By Mark Bishop, Deputy Director
When it comes down to it, one of the biggest indicators of an administration's priorities is where it spends money. And for the first time in my memory, we have an administration that is prioritizing children's health. The budget that President Obama presented today makes school food and school environments real priorities.Yes, this budget is brutal. Yes, cuts are everywhere. And no, we're not going to go back to the moon. However, this presidential budget shows at least two significant line items that will make a difference in health of students.
Healthy School Food
This is a critical year in the movement for healthy school food, and President Obama's budget allocates significant and much-needed resources to that effort. The Child Nutrition Act is up for reauthorization, and we've been joining advocates nationwide in speaking up for increased federal funding for better school food -- about a dollar per meal more than schools currently receive. The place to start is the budget.
It looks like the president has kept his commitment to making the largest ever increase to the Child Nutrition Program, dedicating $10 billion over 10 years for a strong Child Nutrition and WIC reauthorization.While this is good news for school food, especially given the cuts and spending freezes we're seeing elsewhere - it's still not enough to solve all deficiencies with school meals. The truth of the matter is that this will only account for maybe 20 cents more per meal. So the trick now is to not only make sure this money isn't whittled away, but also find even more.
Healthy School Environments
As long as I can remember, school environmental programs have been viewed as boutique programs for local schools to adopt. And while the EPA has been a great resource in helping schools get the information they need, a dramatically under-funded voluntary program can only help so much. The reality is that without help from the Dep.t of Education, the EPA is limited in what it can do.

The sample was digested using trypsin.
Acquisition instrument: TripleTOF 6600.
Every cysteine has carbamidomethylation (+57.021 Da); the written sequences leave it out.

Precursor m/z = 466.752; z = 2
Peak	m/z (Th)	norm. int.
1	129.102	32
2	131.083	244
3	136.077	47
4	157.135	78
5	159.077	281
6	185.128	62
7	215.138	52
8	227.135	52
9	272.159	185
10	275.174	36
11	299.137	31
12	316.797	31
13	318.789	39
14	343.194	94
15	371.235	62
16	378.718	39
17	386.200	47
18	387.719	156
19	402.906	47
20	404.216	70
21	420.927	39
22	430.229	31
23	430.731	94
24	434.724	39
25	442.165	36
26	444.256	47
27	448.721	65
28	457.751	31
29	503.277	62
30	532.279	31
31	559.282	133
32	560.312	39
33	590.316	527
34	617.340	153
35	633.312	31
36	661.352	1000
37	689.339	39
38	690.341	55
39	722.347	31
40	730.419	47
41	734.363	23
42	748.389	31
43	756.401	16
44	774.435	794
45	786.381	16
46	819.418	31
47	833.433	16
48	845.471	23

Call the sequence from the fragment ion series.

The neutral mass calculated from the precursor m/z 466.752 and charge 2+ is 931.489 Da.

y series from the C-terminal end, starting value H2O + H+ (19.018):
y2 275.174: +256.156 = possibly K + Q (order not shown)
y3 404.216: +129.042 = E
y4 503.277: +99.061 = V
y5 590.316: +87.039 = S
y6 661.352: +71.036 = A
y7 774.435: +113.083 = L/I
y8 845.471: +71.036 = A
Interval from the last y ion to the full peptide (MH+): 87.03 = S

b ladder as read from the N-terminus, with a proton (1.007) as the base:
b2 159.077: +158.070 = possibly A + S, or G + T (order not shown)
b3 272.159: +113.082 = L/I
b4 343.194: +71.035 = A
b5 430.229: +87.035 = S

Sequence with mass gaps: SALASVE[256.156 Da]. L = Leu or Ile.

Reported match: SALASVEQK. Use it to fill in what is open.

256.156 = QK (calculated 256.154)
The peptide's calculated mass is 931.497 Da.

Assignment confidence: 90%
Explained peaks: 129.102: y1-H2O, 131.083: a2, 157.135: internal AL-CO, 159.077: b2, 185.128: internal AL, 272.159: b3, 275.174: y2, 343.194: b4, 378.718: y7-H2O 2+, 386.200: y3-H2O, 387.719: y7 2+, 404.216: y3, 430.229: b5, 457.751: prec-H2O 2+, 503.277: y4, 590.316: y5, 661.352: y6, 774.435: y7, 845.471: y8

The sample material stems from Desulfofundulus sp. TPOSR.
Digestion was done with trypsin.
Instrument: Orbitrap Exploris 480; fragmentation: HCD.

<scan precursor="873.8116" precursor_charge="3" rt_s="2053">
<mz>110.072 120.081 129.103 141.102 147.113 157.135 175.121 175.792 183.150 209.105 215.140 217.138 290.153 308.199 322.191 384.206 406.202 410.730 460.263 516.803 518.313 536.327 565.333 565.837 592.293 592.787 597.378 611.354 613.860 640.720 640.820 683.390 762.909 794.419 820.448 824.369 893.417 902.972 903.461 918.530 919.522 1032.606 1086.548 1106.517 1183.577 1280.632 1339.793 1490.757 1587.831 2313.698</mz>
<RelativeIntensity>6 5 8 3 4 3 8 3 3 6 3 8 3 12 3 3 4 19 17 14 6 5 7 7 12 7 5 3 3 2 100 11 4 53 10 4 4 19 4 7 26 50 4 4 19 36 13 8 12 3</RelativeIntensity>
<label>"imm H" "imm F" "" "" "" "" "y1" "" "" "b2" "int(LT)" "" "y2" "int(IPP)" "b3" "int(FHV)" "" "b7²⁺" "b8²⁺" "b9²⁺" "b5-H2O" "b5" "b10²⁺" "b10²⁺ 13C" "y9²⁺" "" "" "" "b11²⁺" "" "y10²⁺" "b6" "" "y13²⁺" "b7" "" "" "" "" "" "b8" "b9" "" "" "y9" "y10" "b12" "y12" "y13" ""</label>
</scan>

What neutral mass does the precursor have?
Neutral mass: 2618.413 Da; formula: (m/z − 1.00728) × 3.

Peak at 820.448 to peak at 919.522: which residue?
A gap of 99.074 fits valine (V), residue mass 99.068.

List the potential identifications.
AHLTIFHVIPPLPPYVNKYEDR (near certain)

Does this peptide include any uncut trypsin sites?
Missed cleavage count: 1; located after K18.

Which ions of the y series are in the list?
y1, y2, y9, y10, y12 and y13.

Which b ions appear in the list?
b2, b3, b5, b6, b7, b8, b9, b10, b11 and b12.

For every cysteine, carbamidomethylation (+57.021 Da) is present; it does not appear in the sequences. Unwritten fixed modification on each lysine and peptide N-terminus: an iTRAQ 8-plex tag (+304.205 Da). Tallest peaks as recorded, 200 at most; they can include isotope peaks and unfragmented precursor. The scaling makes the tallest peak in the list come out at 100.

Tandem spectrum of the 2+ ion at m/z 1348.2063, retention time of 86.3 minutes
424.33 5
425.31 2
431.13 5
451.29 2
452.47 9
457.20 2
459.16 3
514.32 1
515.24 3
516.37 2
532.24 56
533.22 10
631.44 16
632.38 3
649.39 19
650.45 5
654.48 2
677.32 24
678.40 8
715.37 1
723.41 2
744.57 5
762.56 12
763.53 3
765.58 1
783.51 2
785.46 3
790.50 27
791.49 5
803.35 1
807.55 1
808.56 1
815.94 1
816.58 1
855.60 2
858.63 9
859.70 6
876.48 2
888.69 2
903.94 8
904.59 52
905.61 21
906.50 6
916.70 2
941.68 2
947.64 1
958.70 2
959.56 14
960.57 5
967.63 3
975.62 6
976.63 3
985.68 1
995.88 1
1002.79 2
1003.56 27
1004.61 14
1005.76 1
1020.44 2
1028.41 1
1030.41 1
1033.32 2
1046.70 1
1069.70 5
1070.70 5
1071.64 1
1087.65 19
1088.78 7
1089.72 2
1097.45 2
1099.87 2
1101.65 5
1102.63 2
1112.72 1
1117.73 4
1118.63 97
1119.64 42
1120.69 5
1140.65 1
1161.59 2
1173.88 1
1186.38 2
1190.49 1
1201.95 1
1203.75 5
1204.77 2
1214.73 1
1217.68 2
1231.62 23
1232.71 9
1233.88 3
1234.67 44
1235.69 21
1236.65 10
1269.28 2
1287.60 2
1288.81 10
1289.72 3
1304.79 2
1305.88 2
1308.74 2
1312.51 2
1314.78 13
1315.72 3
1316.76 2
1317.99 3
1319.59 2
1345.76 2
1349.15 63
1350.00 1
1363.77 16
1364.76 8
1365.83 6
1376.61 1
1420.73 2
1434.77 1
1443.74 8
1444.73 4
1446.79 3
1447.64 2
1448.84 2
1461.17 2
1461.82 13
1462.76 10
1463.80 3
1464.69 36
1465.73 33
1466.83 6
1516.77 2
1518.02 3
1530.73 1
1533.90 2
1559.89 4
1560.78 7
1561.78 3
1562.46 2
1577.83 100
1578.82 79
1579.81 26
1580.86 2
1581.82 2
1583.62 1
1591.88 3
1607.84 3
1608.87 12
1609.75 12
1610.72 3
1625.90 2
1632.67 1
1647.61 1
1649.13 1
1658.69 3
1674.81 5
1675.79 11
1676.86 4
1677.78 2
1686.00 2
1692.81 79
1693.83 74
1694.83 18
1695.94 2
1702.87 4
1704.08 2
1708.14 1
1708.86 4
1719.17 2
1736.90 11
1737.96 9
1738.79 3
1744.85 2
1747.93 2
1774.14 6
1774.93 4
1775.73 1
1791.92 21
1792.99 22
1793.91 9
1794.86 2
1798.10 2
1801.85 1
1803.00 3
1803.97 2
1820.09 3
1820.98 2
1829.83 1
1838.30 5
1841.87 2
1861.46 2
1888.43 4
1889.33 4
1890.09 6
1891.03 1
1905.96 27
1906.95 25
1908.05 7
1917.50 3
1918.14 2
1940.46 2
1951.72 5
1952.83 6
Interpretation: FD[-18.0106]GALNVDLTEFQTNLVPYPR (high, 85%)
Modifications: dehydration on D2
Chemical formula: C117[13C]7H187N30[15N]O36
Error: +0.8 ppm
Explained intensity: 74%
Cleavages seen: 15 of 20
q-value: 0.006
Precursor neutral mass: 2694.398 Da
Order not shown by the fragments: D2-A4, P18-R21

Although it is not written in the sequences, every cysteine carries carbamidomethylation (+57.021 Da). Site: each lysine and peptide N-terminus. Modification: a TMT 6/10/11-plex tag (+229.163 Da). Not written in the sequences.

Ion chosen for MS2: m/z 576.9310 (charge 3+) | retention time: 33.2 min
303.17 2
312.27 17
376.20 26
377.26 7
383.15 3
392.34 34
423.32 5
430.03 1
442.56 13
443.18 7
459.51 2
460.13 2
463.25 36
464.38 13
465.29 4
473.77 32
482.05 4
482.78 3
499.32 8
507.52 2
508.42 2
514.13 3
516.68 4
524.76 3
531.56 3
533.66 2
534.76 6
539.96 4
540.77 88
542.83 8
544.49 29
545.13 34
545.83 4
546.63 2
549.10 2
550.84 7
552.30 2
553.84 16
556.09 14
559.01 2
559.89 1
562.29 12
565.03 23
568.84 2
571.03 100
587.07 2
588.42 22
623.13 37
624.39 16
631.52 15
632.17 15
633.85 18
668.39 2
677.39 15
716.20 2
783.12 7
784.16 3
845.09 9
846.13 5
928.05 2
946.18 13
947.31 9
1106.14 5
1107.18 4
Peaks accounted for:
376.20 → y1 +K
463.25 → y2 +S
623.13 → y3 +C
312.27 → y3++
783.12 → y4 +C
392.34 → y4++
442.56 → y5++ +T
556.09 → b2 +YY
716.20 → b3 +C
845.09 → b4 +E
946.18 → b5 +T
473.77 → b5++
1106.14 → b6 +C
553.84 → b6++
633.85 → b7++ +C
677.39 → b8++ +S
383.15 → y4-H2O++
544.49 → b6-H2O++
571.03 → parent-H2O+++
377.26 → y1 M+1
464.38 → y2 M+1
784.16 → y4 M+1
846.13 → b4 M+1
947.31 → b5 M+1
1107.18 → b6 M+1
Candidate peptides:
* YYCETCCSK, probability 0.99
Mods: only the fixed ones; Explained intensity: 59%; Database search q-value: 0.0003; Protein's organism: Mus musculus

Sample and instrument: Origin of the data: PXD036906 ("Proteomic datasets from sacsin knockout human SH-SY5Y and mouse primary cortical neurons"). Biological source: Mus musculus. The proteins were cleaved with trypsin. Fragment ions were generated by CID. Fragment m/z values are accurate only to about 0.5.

With this budget, we see that for the first time resources may be directed to promoting a "healthier school environment" and to integrate EPA and DoE resources. Take a look at page 10:
(FY 2011 PB: $6.3M, FY 2010 Enacted: $0.1M, FY 2011 Change: +$6.2M)
- Requests a $6.2 million increase to create healthier school environments for all children.
- EPA will co-lead an interagency effort in integrating existing school programs including asthma, indoor air quality, chemical clean out, green practices and enhanced use of integrated pest management.
- Promotes safe handling and management of PCB-containing caulk in schools and build
- necessary regional technical support and outreach to effectively implement site-specific cleanup and disposal plans. Assesses the impacts of non-compliance with existing environmental laws on health risks in schools.
- Increases technical assistance on voluntary Energy Independence Security Act (EISA) school siting and environmental health guidelines.